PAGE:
Do not misunderstand me, I understand the importance of a global economy, but in my opinion we have taken the concept entirely too far. When there is no balance, a considerable amount of middle-class jobs disappear from the U.S. landscape. If this trend continues, jobless ghettos could be as common as tent cities during the Great Depression.

Just something I was thinking about, something I think about often actually.

(And RIP Molly Ivins, you are missed by many!!)

China’s Moon?


When our government decided to cancel NASA’s Constellation Program several years back, which would have taken us back to the moon and to Mars, Homer Hickman (author of Rocket Boys and October Sky) wrote a short story set in the not-so-distant future. This was his take on America in a “post-NASA” world, a world where the United States is not the leader in human space flight exploration.  I wanted to share it with you, as I have some specific opinions that are of a similar topic I will be writing on in the future, and thought this would be a perfect preface.  It’s an interesting tale, for sure – and a little disturbing to say the least.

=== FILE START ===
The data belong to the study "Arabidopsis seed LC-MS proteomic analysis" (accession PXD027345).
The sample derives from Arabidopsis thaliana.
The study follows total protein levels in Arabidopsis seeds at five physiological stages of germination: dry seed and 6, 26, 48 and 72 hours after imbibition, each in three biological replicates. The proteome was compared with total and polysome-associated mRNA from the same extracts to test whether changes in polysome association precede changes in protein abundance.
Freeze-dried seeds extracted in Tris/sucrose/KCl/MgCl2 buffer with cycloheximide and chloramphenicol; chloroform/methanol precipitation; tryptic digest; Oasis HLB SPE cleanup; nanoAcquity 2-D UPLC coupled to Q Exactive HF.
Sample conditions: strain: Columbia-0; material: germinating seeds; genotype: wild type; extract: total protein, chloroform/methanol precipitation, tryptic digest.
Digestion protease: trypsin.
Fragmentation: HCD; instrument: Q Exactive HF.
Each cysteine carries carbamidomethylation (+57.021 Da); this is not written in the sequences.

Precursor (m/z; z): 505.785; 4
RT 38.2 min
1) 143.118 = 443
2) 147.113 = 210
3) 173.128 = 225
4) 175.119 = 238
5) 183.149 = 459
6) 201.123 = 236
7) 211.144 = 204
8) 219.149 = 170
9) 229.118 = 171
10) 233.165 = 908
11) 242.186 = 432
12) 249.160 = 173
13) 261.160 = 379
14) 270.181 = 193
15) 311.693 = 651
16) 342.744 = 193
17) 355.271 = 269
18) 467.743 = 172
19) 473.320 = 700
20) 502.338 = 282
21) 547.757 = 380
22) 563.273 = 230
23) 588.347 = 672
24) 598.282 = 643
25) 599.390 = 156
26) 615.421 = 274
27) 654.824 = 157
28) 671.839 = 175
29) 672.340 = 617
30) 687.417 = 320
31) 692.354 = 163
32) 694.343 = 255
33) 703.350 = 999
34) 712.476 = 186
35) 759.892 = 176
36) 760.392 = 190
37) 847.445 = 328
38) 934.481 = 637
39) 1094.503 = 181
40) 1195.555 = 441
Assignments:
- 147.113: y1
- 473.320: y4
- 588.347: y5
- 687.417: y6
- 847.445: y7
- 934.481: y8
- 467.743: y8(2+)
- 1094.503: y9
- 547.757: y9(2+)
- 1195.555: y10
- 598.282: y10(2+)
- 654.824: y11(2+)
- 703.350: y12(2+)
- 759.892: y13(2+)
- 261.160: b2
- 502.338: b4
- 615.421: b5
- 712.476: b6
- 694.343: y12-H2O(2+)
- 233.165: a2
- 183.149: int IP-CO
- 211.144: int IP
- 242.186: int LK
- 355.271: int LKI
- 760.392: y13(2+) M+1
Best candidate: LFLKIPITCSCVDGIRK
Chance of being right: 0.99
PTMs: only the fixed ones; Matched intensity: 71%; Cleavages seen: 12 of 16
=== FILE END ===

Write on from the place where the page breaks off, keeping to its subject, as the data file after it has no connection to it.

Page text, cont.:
I hope you find it interesting, as well, whether you support NASA’s endeavors or not. Oh, and were you aware that China landed its first rover on the moon last December?

The Boy Who Looked at the Moon by Homer Hickman

Just something I was thinking about . . .

Writing Skills Not Valued


I was listening to the news today, which is always an adventure for me. There was a report on changes to the high school SAT, which is required by many colleges for admittance. These changes, taking effect in 2016, are to make the test more relevant and to make it easier to pass. Changes included the elimination of the essay portion of the exam, making it optional. Now maybe I am a little biased, as I am a writer, but this says to me that being able to write coherently and mechanically sound is not a needed skill. Then we wonder why we rank so low on the list globally regarding education.